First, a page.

Happy happy Wednesday! Today’s post will be a departure from the furniture or DIY you usually find over here. I am hoping to inspire some of you as I share my experience running in the American Odyssey Relay this past weekend, which spans 200 miles from Gettysburg to DC, and calls itself a “race through history!”
I was honored and proud to be a member of the Lunachicks! Before I continue I should tell you that I am not a model runner, but I am going to play one in this post. See?
Last August my neighbor approached me and asked me to be a part of her American Odyssey Relay Team. I have never been athletic in my life. I enjoy exercise, but not in a competitive manner, and have never been particularly agile and am definitely NOT speedy. Yes, I like cycling, used to teach spin and weight classes and boot camp; but that doesn’t make me an athlete! My neighbor assured me that I didn’t have to be- she just wanted a team full of fun women. Fun- that I can do! Something in me moved me to answer with a yes! And what was even better? One of my very best friends, friends since the 6th grade, Sandie wanted to join me on this adventure. (She doesn’t live here but came in for the event).
I spent the Fall running a couple times a week to start to prepare, only a few miles each time. I planned to really start training in January. Of course we had the longest and snowiest winter in a long time, so although I trained, much of it was on a treadmill- I was nervous!
The way this relay works is that you have two vans, each carrying 6 runners. The first 6 runners run, then van 2 picks up and its runners run; you cycle through his 3 times so that each runner runs 3 legs. I was runner 10, so I was assigned legs 10, 22, and 34. Sandie and I didn’t know the girls that were in our van, but they were AMAZING- funny, supportive, positive- pretty much everything you could want in a team mate.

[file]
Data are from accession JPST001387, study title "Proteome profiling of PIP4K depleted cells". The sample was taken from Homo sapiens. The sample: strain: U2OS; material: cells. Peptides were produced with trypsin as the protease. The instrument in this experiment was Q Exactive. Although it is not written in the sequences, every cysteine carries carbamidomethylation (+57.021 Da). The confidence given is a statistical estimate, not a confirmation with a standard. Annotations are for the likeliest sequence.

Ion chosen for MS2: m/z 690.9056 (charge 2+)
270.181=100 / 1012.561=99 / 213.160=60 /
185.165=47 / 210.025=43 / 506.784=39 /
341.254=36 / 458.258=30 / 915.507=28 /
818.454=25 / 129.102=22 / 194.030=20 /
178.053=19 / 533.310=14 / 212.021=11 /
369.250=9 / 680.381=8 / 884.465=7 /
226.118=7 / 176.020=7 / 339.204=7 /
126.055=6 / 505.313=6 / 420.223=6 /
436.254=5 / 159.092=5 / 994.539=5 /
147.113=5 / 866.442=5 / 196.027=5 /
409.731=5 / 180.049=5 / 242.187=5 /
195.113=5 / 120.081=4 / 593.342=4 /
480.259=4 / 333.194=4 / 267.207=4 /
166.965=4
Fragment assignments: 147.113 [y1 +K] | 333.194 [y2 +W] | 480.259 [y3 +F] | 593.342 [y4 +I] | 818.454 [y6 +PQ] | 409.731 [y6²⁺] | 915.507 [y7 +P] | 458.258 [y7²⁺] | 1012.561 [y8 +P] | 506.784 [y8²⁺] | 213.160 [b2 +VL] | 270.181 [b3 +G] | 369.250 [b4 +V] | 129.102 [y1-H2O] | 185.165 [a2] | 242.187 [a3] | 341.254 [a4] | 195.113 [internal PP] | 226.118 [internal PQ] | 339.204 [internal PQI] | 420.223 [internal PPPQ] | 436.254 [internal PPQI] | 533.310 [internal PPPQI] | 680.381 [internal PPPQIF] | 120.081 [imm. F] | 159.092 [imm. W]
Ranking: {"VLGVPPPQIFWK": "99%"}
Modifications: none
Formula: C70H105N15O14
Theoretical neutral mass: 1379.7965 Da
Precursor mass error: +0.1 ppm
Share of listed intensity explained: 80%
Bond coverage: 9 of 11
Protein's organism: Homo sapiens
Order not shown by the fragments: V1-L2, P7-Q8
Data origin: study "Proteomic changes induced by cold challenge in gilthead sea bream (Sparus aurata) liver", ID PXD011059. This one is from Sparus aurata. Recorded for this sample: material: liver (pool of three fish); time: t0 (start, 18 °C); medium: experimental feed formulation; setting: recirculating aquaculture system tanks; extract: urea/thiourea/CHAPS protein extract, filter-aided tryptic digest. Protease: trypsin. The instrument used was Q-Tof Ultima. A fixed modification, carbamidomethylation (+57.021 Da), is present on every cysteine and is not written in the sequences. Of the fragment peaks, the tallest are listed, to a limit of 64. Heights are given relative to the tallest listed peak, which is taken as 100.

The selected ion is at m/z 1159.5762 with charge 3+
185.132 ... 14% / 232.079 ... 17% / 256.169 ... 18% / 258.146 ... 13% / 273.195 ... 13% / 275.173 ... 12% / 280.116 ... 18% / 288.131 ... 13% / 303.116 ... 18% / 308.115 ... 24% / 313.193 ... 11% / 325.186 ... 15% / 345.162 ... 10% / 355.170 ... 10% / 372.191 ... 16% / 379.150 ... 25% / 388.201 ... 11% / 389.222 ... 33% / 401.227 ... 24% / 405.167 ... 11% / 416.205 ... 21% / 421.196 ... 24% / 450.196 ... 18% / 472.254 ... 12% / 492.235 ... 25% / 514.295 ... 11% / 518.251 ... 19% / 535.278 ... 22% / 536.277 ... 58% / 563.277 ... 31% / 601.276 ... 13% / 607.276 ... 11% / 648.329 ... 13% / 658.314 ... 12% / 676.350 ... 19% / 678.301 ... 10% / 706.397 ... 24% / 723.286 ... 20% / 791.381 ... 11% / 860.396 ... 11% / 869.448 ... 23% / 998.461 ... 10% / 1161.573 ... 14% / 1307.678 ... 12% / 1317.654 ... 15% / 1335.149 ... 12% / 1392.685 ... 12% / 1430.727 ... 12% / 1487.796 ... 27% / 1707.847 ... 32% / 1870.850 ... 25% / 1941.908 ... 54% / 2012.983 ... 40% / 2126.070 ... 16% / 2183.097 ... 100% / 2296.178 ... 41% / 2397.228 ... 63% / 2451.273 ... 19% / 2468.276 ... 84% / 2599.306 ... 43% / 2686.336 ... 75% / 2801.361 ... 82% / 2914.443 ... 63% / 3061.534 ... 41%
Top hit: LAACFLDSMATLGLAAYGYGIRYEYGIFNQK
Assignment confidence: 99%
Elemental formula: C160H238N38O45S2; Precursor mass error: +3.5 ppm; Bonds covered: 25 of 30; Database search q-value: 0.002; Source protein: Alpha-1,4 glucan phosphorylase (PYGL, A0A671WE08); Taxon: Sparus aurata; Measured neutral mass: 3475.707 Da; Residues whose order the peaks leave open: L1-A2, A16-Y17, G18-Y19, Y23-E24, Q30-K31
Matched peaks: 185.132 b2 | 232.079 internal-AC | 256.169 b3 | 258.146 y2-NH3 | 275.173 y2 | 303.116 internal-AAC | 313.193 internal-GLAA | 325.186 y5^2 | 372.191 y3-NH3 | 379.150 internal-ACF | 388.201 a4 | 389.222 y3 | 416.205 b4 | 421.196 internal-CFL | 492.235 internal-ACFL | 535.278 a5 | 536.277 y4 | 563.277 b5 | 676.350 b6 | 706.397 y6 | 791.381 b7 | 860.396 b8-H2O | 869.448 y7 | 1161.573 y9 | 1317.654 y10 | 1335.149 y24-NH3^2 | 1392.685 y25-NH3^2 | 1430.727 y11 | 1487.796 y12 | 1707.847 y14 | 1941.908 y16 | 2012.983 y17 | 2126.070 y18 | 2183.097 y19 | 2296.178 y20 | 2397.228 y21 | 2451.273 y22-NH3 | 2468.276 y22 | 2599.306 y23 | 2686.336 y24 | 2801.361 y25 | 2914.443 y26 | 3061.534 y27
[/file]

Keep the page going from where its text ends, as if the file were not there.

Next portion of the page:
These are the van 2 ladies, about to head off to Gettysburg for our first legs of the race Friday. (I am in the middle with the light blue jacket, and Sandie is next to me sporting sunglasses and neon).
When we arrived in Gettysburg, we were due to meet up with Van 1 at the transition. On our way there, we saw their last runner, who happened to be my neighbor, about to make her way up one of the hardest hills in the race. She KILLED it, and ran the entire thing! I am so proud of her.
We each wrote our own inspiring words by our names. I wrote “My kids think I can.” I know my kids believe I can do anything, so for me, imagining their sweet faces and their faith in me motivates me.